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The world of physics is indeed full of wonders and mysteries: from the mysterious behavior of the quantum world to the grand spectacles of the cosmos–all declare God's glory. The physics department at Covenant College provides a rigorous consideration of the field of physics in a thoughtful interaction with philosophy and theology.

On this page Overview Graduate Outcomes Programs / Features Faculty Contact

Program Overview

The physics department seeks to discern and unfold the implications of Christ's pre-eminence in physics by dramatically expanding our students' knowledge of God's universe so that they might be more faithful stewards of God's gifts and more informed worshippers of the one true God. We instruct our students to take seriously the fact that knowledge in physics carries with it the responsibility for practical application in redemptive activity.

We not only provide a solid grounding in the discipline of physics, we also provide a foundation for understanding the relation of physics to such disciplines as engineering, philosophy, and theology. We make it our aim to help students identify their particular callings related to physics and develop confidence that God can use their knowledge to accomplish His purposes in them. For both science and non-science majors, we impart a sense of awe and wonder at God's world as He upholds the regularities we observe in the physical sciences.

Graduate Outcomes

Teaching physics in high school or going on to graduate school are common directions for Covenant physics majors. However, the physics major teaches analytical, mathematical, and problem-solving skills which can be put to use in many areas, both technical and otherwise. Using the skills obtained while majoring in physics, people have gone on to do many different things, from working in the stock market to analyzing data for businesses.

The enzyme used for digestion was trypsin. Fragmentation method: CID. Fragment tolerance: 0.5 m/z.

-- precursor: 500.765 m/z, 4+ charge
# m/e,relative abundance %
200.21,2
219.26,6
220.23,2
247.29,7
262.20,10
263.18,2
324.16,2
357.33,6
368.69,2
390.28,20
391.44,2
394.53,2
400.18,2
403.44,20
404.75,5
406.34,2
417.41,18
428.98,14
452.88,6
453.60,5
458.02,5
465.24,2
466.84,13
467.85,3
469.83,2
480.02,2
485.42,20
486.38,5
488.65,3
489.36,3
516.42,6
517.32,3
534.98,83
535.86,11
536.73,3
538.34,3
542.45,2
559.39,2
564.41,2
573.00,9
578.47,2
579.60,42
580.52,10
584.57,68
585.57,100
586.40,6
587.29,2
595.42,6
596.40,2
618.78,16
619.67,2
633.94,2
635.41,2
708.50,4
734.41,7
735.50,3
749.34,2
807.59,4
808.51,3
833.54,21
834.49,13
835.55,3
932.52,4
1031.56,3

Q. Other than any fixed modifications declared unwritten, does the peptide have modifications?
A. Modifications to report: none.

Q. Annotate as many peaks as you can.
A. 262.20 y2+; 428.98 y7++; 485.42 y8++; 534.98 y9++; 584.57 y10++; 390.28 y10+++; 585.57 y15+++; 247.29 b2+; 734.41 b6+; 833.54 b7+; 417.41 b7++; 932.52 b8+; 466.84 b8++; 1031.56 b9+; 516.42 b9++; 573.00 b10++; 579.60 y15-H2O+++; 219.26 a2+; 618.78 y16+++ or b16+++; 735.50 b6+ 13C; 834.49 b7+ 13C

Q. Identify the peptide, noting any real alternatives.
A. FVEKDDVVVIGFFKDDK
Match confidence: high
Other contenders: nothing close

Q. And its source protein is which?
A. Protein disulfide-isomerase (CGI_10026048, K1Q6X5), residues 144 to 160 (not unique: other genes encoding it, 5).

In our major program we prepare students for graduate school or teaching in secondary school by providing a solid conceptual grasp of the discipline itself and issues that overlap with other disciplines. Additionally, in service programs we prepare pre-engineering students for the dual degree program on a level suitable for study at Georgia Tech, pre-med students for the MCAT, and others for the various disciplines in which physics will be used.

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Joel Swanson ’03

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Emily Carpenter ’14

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Studying Physics teaches us that we have to be humble about what we know.
Phill Boussard

Professor of Physics

Programs & Features

The core requirements are the same as those listed for baccalaureate degrees, with the exception that mathematics and natural science lab courses are satisfied with non-department courses required for the major. While not required, it is recommended that either PHI 101 Introduction to Philosophy or PHI 283 Philosophy of Science be taken to satisfy the humanities distribution requirement.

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Majors that can be a natural fit for a physics minor are those closest to the major, mathematics or chemistry. However, since we introduce interesting philosophical areas such as quantum physics to non-majors, we sometimes get philosophy majors who are interested in a physics minor.